In this week’s meeting We will take a look at the Autonomy, Liberation Through Movement (ALEM) project.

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Workers with Autonomy, Liberation Through Movement (ALEM) Rosy Roman Sánchez, Maria Isabel Nava Gómez, and Irene Martinez Duran arrive at their workshop in Cuernavaca. Photo Courtesy of – Rotary International/Monika Lozinska

The common perception of the physically disabled throughout Mexico was that they are incapable of being productive members of society. Unable to work or provide for their families, they face discrimination, must be taken care of, and are kept at home.

But an organization called Autonomy, Liberation Through Movement (ALEM) is working to change all that. Founded in 2007, ALEM provides vocational training, encouraging and empowering people with motor disabilities to find meaningful employment. In addition, the group is providing a service that was sorely needed throughout central Mexico: wheelchair repair.

With the help of the Rotary Club of Cuernavaca-Juárez and the Rotary Club of Paoli-Malvern-Berwyn, Pennsylvania, USA, ALEM has been able to provide low-cost repairs for wheelchair users in their community. A Rotary Foundation grant is funding a mobile repair clinic that travels to neighboring central Mexican cities including Puebla and Veracruz. Local Rotary clubs arrange accommodations, meals, publicity, and a central location where the ALEM team can set up its mobile repair shop.

Erik Friend, co-founder and now president of ALEM, brought his experience as a mechanic to the organization, and presented ALEM as a potential project partner to various clubs in Mexico and the United States. Impressed with Rotary club involvement in projects that goes beyond funding, he became a Rotary member himself, joining the Cuernavaca-Juárez club.

“This project has benefits and contributions to society that are very interesting,” Friend says. “Some are simple, as people who have lost their mobility regain it by having their wheelchair fixed, but other benefits are more subtle, like the impact on the local culture and on society. People with disabilities now see that it is possible to work. We know that we are changing perspectives.”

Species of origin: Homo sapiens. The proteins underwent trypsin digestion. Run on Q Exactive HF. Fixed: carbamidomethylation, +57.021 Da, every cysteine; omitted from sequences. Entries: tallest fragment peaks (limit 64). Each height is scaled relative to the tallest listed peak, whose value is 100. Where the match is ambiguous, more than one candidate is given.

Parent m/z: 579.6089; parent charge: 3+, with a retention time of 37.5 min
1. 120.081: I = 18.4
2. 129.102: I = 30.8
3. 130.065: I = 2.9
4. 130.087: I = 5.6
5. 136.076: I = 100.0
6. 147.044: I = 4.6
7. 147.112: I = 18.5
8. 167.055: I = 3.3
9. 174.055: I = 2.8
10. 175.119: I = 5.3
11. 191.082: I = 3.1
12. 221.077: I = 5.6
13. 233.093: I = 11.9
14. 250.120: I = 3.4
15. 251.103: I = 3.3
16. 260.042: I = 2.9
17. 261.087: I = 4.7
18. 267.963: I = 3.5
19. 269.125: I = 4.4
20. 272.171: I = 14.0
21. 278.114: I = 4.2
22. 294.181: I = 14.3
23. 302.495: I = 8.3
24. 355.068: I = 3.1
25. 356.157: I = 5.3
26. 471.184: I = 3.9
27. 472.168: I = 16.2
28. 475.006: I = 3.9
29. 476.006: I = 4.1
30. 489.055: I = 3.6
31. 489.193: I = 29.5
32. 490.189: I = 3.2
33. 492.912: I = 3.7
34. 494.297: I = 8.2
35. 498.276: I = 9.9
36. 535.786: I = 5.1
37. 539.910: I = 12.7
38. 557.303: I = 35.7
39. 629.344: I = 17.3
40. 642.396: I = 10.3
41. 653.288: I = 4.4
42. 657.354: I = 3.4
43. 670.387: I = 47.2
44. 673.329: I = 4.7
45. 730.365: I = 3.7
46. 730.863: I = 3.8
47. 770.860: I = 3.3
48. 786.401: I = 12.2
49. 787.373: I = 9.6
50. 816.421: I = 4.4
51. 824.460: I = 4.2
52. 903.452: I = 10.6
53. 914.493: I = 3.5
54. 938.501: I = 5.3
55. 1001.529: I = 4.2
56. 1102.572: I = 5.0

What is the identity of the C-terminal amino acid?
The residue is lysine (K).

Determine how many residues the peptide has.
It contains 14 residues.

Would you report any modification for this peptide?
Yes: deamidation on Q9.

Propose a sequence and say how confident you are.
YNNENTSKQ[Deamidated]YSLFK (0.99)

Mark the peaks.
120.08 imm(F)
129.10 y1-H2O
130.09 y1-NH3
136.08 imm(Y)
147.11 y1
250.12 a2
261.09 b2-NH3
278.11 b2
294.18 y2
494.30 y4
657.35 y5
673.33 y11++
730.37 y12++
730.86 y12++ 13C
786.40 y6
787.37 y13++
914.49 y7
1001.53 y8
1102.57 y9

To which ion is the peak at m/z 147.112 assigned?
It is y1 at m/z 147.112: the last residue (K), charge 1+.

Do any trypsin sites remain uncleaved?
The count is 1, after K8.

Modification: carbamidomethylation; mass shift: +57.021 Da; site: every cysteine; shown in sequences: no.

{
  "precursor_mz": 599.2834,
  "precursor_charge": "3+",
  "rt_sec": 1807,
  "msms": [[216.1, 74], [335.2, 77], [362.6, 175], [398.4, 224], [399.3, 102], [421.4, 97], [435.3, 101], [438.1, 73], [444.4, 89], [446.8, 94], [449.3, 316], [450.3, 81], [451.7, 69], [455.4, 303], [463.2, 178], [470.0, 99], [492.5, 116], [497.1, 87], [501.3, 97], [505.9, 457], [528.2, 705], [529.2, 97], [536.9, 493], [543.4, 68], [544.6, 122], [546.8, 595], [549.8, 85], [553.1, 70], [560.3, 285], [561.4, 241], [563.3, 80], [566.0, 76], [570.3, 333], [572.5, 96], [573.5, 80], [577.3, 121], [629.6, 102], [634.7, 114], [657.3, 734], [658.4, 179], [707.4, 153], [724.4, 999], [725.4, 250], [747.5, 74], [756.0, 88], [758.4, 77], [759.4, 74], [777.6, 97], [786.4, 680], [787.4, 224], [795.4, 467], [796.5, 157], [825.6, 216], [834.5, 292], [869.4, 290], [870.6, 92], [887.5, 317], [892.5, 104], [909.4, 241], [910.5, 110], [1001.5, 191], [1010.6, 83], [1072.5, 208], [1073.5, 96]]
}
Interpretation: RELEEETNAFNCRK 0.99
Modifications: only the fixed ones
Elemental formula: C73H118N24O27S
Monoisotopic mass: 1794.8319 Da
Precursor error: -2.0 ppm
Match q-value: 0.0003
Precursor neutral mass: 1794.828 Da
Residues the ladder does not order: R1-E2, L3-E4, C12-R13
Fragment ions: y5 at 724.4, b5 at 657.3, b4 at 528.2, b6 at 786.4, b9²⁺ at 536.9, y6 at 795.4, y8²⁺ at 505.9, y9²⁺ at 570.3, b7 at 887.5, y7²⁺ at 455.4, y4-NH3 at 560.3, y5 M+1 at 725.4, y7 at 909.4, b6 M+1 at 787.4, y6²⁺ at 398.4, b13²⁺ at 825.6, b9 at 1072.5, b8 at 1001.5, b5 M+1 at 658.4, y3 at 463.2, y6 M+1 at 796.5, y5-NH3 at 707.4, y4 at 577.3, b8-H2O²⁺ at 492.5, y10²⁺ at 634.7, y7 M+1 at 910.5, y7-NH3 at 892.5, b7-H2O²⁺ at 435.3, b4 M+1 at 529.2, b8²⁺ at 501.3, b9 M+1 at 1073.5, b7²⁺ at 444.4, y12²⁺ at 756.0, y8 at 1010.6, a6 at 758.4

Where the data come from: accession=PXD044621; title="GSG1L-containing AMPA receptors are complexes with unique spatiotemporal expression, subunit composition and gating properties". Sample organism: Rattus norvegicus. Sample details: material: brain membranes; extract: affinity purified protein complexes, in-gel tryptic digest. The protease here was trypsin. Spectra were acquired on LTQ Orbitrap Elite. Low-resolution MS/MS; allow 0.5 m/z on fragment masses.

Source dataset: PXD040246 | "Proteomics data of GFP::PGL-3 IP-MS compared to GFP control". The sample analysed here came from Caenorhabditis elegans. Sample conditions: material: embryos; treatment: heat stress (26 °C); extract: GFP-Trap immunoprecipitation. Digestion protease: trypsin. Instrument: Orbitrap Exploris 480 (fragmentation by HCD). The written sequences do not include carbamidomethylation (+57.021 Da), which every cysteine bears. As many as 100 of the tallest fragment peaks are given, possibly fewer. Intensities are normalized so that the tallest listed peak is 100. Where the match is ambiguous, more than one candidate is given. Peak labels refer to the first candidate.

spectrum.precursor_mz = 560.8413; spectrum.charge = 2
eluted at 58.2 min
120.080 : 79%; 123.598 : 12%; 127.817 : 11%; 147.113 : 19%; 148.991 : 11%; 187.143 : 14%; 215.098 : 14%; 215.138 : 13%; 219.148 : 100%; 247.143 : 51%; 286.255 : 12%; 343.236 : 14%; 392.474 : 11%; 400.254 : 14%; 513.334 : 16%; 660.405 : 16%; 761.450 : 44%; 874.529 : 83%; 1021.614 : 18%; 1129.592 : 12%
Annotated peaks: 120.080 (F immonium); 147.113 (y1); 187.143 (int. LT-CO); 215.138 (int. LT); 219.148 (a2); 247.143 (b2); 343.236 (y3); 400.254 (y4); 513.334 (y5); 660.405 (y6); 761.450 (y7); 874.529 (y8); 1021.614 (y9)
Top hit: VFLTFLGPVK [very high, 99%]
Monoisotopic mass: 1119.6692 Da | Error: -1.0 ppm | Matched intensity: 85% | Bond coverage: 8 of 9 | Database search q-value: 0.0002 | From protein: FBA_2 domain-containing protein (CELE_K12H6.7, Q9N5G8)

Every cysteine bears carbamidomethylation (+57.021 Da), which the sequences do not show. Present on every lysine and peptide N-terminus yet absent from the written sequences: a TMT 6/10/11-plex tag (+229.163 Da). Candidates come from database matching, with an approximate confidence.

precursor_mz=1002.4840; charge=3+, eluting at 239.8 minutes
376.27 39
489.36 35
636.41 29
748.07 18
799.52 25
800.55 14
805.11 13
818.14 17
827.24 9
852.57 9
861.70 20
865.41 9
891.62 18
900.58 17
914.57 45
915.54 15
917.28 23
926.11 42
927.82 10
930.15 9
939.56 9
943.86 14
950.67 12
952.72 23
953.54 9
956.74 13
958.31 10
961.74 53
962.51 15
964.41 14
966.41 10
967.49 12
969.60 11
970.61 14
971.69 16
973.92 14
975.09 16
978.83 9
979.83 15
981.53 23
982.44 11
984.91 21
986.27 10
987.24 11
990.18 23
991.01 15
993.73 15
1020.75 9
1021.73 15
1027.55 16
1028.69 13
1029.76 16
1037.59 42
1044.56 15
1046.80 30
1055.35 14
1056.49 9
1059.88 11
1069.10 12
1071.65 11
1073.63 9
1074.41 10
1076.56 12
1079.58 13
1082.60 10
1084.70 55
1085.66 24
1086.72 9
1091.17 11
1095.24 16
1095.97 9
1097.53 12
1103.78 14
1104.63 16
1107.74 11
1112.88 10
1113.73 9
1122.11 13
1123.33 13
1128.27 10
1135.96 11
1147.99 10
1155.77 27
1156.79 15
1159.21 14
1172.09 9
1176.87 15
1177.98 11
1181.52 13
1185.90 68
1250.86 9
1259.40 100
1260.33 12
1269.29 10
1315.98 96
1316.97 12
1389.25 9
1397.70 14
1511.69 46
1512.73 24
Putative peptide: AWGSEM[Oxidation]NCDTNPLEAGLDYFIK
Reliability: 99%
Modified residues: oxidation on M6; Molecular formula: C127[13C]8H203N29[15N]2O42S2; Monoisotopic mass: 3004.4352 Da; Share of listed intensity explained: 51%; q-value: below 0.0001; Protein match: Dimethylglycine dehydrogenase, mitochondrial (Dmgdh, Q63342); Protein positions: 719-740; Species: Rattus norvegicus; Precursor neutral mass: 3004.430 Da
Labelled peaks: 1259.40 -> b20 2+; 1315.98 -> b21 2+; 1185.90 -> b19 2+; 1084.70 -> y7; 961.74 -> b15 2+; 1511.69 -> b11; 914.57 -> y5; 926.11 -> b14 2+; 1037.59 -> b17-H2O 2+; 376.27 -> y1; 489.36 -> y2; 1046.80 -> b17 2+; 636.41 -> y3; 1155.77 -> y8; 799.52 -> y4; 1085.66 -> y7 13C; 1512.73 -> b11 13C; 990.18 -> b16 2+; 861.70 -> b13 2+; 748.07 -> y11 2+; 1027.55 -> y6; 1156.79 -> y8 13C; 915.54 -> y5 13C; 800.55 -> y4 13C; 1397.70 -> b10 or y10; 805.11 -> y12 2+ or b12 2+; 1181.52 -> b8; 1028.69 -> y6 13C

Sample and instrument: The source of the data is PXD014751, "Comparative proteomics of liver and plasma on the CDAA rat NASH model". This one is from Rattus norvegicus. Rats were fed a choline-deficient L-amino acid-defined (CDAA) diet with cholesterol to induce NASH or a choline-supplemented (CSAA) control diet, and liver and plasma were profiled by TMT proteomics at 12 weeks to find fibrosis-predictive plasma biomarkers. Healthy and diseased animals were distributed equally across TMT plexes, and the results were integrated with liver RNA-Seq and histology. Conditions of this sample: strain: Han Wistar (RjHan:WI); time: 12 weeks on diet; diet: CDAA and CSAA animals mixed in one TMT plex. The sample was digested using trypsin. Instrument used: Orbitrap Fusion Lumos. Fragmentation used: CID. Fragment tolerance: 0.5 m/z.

ALEM has 10 people working out of its Cuernavaca-based workshop, all with physical disabilities and most of them wheelchair users. All workers are trained in various specialties, including painting, welding, and upholstery work.

Mayra Solano, director of ALEM, explains that the organization’s name is meant to emphasize the possibility of growth and change for anyone with a motor disability. She adds that the constant challenge is figuring out how to fight pre-established notions about the capabilities of people who must rely on a wheelchair.

“ALEM works in two parts,” says Solano. “One part is painting a picture in our country showing that even with a disability, in our case motor, there are still many options and we can integrate [these people] back into the world. The other part talks about the education needed, so they can become professionals and work. They have to learn new things — to use their hands, to use their sight, to work in a team, to talk about ideas, and start working together.”

Providing low-cost wheelchair repairs is another important element of ALEM’s mission. Although replacement parts are relatively inexpensive, they still aren’t affordable for most wheelchair users in the community. With Rotary’s help, ALEM now charges only for labor, anywhere from about $3 to $18. With the ability now to bring the repair clinic to other communities, ALEM’s impact is that much wider.

“We [and the Rotary clubs] joined our efforts and started working together, but it goes much further than that,” Solano says. “It goes in the feeling and the spirit of Rotary, which is about working with the community, for the community. It’s the partnership that makes change possible.”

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